Article Text

Factors associated with worker slipping in limited-service restaurants
1. Theodore K Courtney1,
2. Santosh K Verma1,
3. Yueng-Hsiang Huang2,
4. Wen-Ruey Chang3,
5. Kai Way Li3,4,
6. Alfred J Filiaggi3
1. 1Center for Injury Epidemiology, Liberty Mutual Research Institute for Safety, Hopkinton, Massachusetts, USA
2. 2Center for Behavioral Sciences, Liberty Mutual Research Institute for Safety, Hopkinton, Massachusetts, USA
3. 3Center for Physical Ergonomics, Liberty Mutual Research Institute for Safety, Hopkinton, Massachusetts, USA
4. 4Department of Industrial Engineering and System Management, Chung-hua University, Hsin-Chu, Taiwan, ROC
1. Correspondence to Mr Theodore K Courtney, Center for Injury Epidemiology, Liberty Mutual Research Institute for Safety, 71 Frankland Road, Hopkinton, MA 01748, USA; theodore.courtney{at}libertymutual.com

## Abstract

Objective Slips, trips and falls (STF) are responsible for a substantial injury burden in the global workplace. Restaurant environments are challenged by STF. This study assessed individual and work environment factors related to slipping in US limited-service restaurant workers.

Methods Workers in 10 limited-service restaurants in Massachusetts were recruited to participate. Workers' occupational slip and/or fall history within the past 4 weeks was collected by multilingual written questionnaires. Age, gender, job tenure, work hours per week and work shift were also collected. Shoe type, condition and gross shoe contamination were visually assessed. Floor friction was measured and each restaurant's overall mean coefficient of friction (COF) was calculated. The logistic generalised estimating equations model was used to compute adjusted odds ratios (OR).

Results Of 125 workers, 42 reported one or more slips in the past 4 weeks with two reporting a resultant fall. Results from multivariable regression showed that higher restaurant mean COF was significantly associated with a decreased risk of self-reported slipping (OR 0.59, 95% CI 0.42 to 0.82). From the highest to the lowest COF restaurant, the odds of a positive slip history increased by a factor of more than seven. Younger age, male gender, lower weekly work hours and the presence of gross contamination on worker's shoe sole were also associated with increased odds of slip history.

Conclusion Published findings of an association between friction and slipping and falling in actual work environments are rare. The findings suggest that effective intervention strategies to reduce the risk of slips and falls in restaurant workers could include increasing COF and improving housekeeping practices.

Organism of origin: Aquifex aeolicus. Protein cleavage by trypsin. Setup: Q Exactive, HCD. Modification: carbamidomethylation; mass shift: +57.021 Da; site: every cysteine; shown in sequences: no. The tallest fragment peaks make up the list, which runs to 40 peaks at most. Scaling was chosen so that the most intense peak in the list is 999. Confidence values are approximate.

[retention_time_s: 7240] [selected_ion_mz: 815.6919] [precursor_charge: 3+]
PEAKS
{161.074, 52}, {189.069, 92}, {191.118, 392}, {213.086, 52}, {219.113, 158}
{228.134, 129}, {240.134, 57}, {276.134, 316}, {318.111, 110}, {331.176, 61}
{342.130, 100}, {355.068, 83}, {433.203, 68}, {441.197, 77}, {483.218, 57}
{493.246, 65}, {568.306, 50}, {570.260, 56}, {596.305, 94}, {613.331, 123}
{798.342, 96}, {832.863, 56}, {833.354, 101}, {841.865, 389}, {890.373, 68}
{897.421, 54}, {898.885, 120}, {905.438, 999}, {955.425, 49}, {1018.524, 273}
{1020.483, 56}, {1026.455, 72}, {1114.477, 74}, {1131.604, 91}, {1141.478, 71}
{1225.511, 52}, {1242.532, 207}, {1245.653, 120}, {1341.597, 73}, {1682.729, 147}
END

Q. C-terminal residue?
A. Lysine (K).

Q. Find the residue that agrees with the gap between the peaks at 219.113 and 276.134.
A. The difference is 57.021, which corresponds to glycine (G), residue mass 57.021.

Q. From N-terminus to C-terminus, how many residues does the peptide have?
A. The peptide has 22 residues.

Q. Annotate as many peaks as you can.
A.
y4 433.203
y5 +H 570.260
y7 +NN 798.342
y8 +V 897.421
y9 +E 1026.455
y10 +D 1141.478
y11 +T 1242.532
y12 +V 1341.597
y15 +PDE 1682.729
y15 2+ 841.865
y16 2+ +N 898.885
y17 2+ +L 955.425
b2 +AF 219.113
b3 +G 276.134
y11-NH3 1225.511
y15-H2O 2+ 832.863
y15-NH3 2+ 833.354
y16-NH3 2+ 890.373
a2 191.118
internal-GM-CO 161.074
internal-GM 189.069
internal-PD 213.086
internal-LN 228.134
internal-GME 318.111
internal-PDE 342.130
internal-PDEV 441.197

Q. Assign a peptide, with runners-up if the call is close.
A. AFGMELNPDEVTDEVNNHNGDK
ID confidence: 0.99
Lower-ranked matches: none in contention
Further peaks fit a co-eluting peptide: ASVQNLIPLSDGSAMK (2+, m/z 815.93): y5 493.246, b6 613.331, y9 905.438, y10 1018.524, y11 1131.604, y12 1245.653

• Coefficient of friction
• falls
• occupational
• restaurants
• slip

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Same-level slips, trips and falls (STF) are responsible for a substantial injury burden in the global workplace.1 2 In the USA, STF are associated with the most severely disabling, sudden-onset occupational injuries including fractures.3 Direct, per capita costs of STF workplace injuries have previously been estimated to range from US$50 to US$400 per worker depending on the industry group considered.4 More recently, the Washington State Department of Labor and Industries reported an average workers' compensation cost per claim for same-level falls of US\$6745.5 Substantial losses have also been reported in the UK, Finland and Sweden.6–10

Courtney et al2 examined national-level injury data systems from the USA, UK and Sweden to better describe the contribution of slipperiness to the overall burden of STF injuries in those countries. Whereas few systems actually differentiated between slipping, tripping and other antecedents of same-level falls, those systems that provided such data suggested that slipping contributed to between 40% and 50% of fall-related injuries.2 Similar results were recently reported by Verma et al.11 This proportion is somewhat lower than observations from field studies in the literature, which depending on the work population studied, report a range of between 60% and 85% of fall injuries being attributed to slipping.7 9 12

The field studies cited on workplace slipping and falling have generally taken the form of case follow-back studies in which only injured workers were interviewed and the potential causal factors were assessed retrospectively. There is also a considerable literature addressing slipping in controlled, laboratory environments.13 14 However, reports specifically observing and assessing risk factors for slipping in the workplace are relatively rare.

Restaurants are among the largest employers in the USA. Webster15 reported that eating and drinking places led all other industries in non-fatal occupational injury and illness case count for 7 of 8 years from 1992 to 1999.

The largest proportion of disabling restaurant injuries result from same-level falls (26%). Falls to the floor account for six of the 10 most disabling restaurant injuries in terms of the median number of days away from work (range 12–82 median days lost).16 Among the top 10 highest risk industrial classes for same-level falls in the state of Washington, full service restaurants had the highest frequency of same-level falls claims followed closely by limited-service (also known as ‘fast food’) restaurants from 1999 to 2003.17

In restaurants, STF can occur on wet or contaminated surfaces and at transitions in floor types or materials (eg, from a carpet in the dining area to ceramic tiles in the kitchen area). Common sources of contamination include dishwashing spray/run-off, leaking equipment/pipes, food debris and spillage from open container transport (such as those holding fryer grease/food waste).16

Despite slipping being a frequently attributed initiating event resulting in STF injuries, there is little information in the literature about workers' typical experience of slipping in the workplace. Work environment and individual factors associated with slipping in the restaurant environment are not well documented. As part of a series of studies examining human and environmental factors related to STF in active restaurant environments,18–22 the present study assessed the potential association between individual and work environment factors and workers' experience of slipping in US limited-service restaurants.